Sharpen your cattle handling skills
Three workshops titled “Stockmanship, Cattle Handling and Beef Quality Assurance” will be held in eastern Iowa on July 30-31. Co-sponsors of the meetings are several county cattlemen groups in Iowa, the Iowa Beef Center, ISU Extension, and the Iowa Beef Industry Council. Anyone interested is invited to attend.
NMSU to host national beef cattle reproduction symposium in Ruidoso Aug. 29-30
The Applied Reproduction Strategies in Beef Cattle Symposium will be Wednesday and Thursday, Aug. 29-30, at the Ruidoso Convention Center. New Mexico State University’s Cooperative Extension Service will host the event in collaboration with the New Mexico Cattle Growers’ Association, New Mexico Beef Council and the Texas A&M AgriLife Extension Service
Satellites Could Be Next Tech for Tracking Cattle
Beef farmers, do you know where your cows are right now? With the help of satellite tracking devices, that’s a question that could be easier to answer than ever. “Our coverage is global, so anywhere on the planet that the cattle are, we can cover it,” said Chris Gray, vice president of emerging technologies and business development at satellite provider Globalstar.
Hay shortage forcing Heartland cattle farmers to adjust
Many Heartland farmers who raise livestock are dealing with a multi-state hay shortage that is being caused by hot dry weather. Two hay producers in Southeast Missouri say it is affecting the quantity and quality of the hay, which in turn can impact the health of cows who produce beef and dairy products on our tables.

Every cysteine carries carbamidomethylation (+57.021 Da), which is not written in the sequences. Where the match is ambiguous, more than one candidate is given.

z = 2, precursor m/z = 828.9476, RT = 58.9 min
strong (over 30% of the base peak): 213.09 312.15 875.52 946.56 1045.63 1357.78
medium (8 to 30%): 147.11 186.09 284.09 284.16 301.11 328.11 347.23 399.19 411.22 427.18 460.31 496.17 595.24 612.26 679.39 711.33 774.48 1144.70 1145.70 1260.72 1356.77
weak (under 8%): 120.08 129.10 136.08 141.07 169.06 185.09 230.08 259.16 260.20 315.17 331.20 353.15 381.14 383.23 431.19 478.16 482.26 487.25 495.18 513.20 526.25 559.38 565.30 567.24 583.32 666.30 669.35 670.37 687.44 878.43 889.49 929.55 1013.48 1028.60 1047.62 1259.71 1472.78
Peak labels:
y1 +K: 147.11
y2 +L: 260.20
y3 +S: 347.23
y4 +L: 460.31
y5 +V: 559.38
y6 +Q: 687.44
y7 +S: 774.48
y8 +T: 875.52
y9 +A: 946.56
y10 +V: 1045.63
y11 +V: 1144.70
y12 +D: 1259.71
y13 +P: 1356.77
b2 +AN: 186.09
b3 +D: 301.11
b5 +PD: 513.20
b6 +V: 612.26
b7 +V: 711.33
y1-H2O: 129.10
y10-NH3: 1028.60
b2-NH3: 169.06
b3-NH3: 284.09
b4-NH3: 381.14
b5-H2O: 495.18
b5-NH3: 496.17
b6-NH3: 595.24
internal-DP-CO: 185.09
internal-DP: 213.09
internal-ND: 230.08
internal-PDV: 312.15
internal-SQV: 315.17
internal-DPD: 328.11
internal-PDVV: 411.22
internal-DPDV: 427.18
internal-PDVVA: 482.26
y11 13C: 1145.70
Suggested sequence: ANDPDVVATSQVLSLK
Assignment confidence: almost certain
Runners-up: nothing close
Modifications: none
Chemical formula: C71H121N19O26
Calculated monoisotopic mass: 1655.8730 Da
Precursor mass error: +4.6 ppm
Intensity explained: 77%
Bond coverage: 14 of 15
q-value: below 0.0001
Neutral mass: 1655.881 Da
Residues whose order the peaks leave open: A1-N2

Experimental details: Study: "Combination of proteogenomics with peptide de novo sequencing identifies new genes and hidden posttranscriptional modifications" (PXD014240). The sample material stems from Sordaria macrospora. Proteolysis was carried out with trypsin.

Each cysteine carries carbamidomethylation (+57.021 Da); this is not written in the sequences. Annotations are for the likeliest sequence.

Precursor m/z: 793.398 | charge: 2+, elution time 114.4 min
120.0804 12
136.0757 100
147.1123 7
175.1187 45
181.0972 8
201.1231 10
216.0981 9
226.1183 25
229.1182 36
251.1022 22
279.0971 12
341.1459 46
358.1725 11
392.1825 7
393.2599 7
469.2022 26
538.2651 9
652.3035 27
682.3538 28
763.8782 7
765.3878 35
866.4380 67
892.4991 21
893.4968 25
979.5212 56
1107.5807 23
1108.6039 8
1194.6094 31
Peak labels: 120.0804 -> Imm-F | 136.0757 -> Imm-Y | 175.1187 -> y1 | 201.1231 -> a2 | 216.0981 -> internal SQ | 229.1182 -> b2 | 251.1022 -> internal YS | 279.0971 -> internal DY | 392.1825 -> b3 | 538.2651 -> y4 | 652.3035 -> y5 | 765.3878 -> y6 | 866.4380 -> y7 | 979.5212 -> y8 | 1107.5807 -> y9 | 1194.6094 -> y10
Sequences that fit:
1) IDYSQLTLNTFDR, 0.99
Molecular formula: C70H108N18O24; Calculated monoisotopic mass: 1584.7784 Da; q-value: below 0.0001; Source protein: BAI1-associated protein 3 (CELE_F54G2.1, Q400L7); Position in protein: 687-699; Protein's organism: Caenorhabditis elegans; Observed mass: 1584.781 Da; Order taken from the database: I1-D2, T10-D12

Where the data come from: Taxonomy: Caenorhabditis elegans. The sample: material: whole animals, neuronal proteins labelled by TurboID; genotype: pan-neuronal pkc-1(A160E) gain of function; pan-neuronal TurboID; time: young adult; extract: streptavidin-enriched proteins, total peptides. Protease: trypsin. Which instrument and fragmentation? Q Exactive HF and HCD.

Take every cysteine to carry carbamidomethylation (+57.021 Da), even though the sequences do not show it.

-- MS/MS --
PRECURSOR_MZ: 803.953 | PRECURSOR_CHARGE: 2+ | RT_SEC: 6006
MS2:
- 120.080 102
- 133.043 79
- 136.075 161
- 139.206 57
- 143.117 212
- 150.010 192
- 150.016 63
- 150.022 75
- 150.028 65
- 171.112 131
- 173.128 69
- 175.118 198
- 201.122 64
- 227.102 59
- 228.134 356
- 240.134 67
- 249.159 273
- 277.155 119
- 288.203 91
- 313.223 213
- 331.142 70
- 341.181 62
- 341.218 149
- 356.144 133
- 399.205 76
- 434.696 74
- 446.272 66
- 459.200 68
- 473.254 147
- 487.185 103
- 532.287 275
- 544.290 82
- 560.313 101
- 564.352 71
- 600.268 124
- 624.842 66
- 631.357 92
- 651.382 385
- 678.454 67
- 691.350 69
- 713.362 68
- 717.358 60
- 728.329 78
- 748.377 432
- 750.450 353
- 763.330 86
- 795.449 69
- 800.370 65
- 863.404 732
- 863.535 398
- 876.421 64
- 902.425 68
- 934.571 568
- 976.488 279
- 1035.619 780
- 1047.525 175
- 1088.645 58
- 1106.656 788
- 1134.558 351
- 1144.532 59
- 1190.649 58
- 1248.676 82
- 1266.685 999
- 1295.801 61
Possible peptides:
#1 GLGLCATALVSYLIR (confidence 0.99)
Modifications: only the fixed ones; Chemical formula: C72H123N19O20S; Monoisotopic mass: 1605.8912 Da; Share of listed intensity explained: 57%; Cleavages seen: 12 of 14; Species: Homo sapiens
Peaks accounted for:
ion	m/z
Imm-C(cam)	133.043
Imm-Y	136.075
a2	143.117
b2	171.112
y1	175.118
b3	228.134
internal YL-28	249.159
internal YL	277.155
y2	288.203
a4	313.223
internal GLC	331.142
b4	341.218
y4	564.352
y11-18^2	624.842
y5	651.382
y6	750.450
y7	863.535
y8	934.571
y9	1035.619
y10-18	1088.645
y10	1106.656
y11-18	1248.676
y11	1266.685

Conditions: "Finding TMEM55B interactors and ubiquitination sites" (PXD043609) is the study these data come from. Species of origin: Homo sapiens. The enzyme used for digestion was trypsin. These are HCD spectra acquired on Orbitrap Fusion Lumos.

What Happens When Farm Animals Raised to be “No Antibiotics Ever” Get Sick?
Dr. Marybeth Feutz
One question I often hear is “what happens to animals who are being raised without antibiotics or following USDA Certified Organic guidelines, when they get sick?. Under the Certified Organic guidelines, if an animal requires antibiotics due to illness, that animal will receive treatment and be permanently removed from the organic, no-antibiotics herd and placed in a traditional herd after proper withdrawal times have passed.
DeRouchey Presented ASAS Extension Award
Kansas State University
Joel DeRouchey, Kansas State University Department of Animal Sciences and Industry (ASI) professor, was presented the Extension Award by the American Society of Animal Science (ASAS) on July 9 at the 2018 ASAS Annual Meeting in Vancouver, Canada.
Gene Editing: Potential and Perceptions
Dairy Herd Management
Using conventional selection for a particular desirable trait often brings along some baggage in the form of undesirable traits. And conventional breeding still takes considerable time, often several years, to generate commercially viable improvements. Genetic engineering, typically using foreign DNA to introduce novel traits, has complemented conventional breeding in recent years. Many consumers though, remain skeptical of these genetically modified organisms (GMOs) in the food supply.